• Giant Douglas fir (Pseudotsuga menziesii) in the Quinault National Trail System.- Quinault National Recreation Trail System, Gatton Creek Falls Loop
Overview + Weather
Pros: 
Old-growth forest with giant Douglas fir species. Gatton Creek Falls.
Cons: 
Commonly very muddy trail.
Advertisement
Region:
Western Olympic Peninsula, WA
Congestion: 
Low
Pets allowed: 
No
Net Elevation Gain: 
300.00 ft (91.44 m)
Parking Pass: 
NW Forest Pass
Preferable Season(s):
Winter, Spring, Summer, Fall
Total Distance: 
2.90 mi (4.67 km)
Trail type: 
Loop
Trailhead Elevation: 
200.00 ft (60.96 m)
Current Local Weather:
Advertisement
Hike Description

Hike Description

Team

Any visit to the west side of the Olympic National Park and Forest ought to start with a walk on the well-maintained trails of the Quinault National Recreation Trail System.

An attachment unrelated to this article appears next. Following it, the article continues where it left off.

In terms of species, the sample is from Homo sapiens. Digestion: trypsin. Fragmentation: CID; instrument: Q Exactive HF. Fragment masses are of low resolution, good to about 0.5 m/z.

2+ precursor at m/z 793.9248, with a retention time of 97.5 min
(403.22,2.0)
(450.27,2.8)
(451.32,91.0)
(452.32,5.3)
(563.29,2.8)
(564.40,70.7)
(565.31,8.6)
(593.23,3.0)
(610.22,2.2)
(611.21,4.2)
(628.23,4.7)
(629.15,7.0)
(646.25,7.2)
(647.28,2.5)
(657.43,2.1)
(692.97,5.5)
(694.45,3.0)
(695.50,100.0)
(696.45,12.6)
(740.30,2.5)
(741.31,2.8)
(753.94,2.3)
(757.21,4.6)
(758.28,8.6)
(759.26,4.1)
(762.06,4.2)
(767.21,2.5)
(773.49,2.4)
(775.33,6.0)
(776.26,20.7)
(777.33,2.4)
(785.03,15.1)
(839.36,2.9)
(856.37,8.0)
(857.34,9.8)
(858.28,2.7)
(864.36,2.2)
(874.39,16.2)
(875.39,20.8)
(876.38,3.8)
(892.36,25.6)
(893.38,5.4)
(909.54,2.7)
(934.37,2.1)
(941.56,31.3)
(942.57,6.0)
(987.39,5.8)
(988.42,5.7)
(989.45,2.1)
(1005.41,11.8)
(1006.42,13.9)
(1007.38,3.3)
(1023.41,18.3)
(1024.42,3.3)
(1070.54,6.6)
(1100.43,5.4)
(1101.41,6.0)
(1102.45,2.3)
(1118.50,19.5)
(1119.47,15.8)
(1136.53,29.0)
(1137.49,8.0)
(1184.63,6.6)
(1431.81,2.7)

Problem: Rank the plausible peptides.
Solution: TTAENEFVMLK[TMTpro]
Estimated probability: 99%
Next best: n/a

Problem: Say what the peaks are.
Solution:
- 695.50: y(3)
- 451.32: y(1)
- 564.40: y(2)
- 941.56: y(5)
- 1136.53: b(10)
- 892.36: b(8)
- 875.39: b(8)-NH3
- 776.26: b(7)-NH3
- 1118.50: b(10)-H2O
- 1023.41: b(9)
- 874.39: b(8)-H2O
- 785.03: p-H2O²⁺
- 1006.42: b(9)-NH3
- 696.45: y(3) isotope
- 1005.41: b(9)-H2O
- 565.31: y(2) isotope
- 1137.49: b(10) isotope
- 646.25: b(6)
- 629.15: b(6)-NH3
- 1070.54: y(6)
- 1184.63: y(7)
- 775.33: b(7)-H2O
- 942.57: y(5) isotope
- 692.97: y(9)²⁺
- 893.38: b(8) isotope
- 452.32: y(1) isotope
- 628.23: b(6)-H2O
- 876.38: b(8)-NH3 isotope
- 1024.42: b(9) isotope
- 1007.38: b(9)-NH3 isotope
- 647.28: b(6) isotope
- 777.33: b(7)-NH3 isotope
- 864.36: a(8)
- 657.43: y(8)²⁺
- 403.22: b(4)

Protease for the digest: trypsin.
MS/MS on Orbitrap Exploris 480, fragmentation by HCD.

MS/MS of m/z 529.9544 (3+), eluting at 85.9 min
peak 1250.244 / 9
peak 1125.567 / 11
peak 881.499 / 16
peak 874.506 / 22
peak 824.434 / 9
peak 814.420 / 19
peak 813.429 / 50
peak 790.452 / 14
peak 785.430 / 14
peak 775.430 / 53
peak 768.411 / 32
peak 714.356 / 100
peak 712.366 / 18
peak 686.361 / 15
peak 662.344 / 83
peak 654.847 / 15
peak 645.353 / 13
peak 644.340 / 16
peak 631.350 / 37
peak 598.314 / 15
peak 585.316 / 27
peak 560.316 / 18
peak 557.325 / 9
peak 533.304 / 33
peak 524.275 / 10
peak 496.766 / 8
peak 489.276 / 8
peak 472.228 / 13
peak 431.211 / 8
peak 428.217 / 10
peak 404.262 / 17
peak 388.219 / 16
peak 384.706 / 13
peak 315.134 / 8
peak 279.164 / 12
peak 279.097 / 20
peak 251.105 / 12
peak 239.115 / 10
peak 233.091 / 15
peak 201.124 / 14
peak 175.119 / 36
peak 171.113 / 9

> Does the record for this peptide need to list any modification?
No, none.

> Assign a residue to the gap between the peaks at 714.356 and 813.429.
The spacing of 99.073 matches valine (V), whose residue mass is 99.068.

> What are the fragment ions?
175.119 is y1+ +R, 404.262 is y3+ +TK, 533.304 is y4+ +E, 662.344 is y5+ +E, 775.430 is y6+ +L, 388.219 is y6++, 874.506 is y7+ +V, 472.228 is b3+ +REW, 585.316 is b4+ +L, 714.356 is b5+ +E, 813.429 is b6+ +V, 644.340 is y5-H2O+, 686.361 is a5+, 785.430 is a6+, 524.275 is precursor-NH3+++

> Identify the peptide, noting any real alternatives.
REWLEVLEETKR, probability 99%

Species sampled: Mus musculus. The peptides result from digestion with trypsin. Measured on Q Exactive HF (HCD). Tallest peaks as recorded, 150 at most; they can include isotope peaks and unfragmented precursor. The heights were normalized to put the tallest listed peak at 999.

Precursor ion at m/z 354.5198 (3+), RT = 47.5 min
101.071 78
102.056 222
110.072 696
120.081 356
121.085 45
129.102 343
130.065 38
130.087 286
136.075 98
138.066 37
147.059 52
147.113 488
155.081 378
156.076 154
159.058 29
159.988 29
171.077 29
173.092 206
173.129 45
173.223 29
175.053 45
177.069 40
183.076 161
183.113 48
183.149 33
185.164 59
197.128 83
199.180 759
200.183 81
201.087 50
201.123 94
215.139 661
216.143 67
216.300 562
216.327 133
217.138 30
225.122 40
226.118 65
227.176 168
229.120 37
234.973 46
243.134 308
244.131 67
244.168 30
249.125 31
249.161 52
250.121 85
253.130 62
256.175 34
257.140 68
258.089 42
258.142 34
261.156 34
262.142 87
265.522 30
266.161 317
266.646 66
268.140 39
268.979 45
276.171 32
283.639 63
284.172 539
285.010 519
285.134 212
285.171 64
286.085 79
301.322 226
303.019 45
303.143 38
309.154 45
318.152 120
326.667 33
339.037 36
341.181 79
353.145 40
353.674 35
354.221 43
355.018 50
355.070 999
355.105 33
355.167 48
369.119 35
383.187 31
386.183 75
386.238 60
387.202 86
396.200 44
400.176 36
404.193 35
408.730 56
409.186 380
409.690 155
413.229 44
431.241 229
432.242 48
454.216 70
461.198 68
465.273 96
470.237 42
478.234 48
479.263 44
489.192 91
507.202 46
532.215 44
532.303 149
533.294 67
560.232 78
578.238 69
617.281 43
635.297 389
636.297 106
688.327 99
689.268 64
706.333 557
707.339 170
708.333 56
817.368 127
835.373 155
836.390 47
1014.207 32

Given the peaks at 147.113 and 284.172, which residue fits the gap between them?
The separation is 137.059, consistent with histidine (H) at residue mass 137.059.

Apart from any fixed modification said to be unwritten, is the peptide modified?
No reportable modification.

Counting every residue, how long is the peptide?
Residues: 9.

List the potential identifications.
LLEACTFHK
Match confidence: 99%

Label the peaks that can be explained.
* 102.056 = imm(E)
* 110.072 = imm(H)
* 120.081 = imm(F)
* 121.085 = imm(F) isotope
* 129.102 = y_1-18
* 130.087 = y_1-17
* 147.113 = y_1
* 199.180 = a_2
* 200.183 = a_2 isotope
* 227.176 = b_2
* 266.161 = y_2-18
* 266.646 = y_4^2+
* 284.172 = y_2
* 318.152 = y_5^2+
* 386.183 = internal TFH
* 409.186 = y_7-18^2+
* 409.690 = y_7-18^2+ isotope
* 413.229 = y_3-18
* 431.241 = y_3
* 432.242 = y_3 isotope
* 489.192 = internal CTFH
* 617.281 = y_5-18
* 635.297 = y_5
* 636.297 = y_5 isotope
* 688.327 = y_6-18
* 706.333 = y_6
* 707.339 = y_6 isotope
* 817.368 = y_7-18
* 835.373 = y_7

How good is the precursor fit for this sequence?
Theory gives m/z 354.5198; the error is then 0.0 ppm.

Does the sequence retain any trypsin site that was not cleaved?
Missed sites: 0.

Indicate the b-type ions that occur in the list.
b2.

From the south shore of Lake Quinault, the trail system departs into some of the most well-preserved and diverse old-growth forest on the entire peninsula. To gain a better understanding of the incredible ecosystem into which you're about to venture, it is best to start on the short but extremely informative Quinault Rain Forest Nature Trail. At only 0.5 miles in length, however, you'll likely yearn for more; the Gatton Creek Loop Trail, along with the Cedar Loop Trail, are the next-best places to go.

The walk along Gatton Creek exposes countless small cascades, and the upper reaches of the trail traverses through stands of some of the largest Douglas firs found anywhere on the planet. In fact, the co-champion for largest Douglas fir in the world rests at an undisclosed location just off the trail. Although you won't find this giant, which stands at 302 feet and has a 13-foot diameter base, you will come across many of its cousins that are equally as impressive.

Did you know...

  • Coastal Douglas fir (Pseudotsuga menziesii) is currently the third tallest tree species in the world after coastal redwoods (Sequoia sempervirens) and mountain ash (Eucalyptus regnans), the latter of which are found in southeastern Australia and Tasmania.